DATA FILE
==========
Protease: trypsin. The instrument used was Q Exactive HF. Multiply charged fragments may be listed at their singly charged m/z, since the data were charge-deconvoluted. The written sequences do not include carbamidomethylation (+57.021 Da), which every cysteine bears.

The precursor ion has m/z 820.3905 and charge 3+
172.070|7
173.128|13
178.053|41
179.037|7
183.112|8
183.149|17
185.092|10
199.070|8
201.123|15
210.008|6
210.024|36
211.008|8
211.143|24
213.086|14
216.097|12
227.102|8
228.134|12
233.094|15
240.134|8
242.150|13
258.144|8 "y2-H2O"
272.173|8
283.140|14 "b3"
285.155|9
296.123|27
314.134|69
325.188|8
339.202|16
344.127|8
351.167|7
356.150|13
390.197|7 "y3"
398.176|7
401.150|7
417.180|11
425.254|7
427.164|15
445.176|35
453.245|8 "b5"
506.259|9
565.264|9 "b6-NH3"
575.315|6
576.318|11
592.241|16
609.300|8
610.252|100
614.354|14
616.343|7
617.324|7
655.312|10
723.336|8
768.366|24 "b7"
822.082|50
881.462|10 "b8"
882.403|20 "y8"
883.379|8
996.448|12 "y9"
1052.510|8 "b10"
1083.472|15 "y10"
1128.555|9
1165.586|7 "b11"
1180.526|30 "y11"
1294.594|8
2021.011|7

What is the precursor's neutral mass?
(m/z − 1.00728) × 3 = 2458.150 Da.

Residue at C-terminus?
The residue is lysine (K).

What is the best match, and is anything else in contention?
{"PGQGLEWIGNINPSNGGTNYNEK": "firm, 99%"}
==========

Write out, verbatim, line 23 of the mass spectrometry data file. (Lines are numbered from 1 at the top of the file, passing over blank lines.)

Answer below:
258.144|8 "y2-H2O"